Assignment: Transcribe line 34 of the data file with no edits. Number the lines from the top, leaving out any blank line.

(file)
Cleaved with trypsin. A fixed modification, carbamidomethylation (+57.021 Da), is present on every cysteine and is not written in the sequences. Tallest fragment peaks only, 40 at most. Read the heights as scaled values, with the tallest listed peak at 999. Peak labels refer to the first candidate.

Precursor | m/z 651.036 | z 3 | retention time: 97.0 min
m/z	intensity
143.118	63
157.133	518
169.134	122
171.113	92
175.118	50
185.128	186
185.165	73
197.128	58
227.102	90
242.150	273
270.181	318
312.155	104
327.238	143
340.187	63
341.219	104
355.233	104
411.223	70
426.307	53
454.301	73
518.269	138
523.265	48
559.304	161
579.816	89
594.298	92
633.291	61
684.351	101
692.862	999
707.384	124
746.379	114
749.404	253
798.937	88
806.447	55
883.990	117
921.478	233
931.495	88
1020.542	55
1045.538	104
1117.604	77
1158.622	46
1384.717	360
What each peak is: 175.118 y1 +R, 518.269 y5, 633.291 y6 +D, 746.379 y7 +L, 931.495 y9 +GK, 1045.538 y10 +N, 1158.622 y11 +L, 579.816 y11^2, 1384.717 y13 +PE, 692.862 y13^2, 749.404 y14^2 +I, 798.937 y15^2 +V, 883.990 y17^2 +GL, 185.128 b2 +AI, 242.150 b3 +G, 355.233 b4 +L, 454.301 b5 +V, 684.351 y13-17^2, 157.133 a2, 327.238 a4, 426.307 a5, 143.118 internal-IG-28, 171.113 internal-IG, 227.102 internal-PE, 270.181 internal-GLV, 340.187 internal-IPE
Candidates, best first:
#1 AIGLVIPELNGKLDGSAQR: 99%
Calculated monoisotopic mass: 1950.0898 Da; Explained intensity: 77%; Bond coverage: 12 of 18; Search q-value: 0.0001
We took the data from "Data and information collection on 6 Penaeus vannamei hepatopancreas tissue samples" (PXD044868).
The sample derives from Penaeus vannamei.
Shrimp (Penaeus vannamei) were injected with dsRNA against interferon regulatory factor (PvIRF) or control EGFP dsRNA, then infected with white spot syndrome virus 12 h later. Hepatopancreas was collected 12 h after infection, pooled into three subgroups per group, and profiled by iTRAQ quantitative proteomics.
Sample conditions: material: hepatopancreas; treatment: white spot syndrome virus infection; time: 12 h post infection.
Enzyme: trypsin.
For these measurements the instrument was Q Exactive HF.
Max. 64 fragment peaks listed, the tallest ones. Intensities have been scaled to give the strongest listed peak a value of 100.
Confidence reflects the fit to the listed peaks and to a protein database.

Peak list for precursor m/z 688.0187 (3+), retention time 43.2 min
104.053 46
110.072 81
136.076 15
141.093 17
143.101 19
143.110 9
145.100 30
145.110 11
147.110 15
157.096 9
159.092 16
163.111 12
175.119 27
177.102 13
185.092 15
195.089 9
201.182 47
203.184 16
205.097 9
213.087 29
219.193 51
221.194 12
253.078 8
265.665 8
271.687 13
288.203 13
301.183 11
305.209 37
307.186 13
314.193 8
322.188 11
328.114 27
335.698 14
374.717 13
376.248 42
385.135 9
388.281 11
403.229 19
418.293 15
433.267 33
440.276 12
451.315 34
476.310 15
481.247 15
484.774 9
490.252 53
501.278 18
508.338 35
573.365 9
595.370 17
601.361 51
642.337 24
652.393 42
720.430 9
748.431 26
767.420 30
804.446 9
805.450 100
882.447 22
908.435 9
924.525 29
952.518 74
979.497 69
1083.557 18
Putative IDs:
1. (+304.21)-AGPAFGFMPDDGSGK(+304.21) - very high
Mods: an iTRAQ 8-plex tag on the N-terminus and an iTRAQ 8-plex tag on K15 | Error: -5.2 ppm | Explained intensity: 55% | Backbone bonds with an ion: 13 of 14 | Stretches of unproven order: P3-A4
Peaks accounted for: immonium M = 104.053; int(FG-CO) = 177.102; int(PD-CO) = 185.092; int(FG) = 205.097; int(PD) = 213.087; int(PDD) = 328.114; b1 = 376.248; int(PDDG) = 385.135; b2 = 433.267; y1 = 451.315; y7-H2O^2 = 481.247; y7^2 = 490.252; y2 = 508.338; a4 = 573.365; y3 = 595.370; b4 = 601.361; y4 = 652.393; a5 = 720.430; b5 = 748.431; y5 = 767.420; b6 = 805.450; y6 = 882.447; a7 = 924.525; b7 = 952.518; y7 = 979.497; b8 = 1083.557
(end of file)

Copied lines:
798.937	88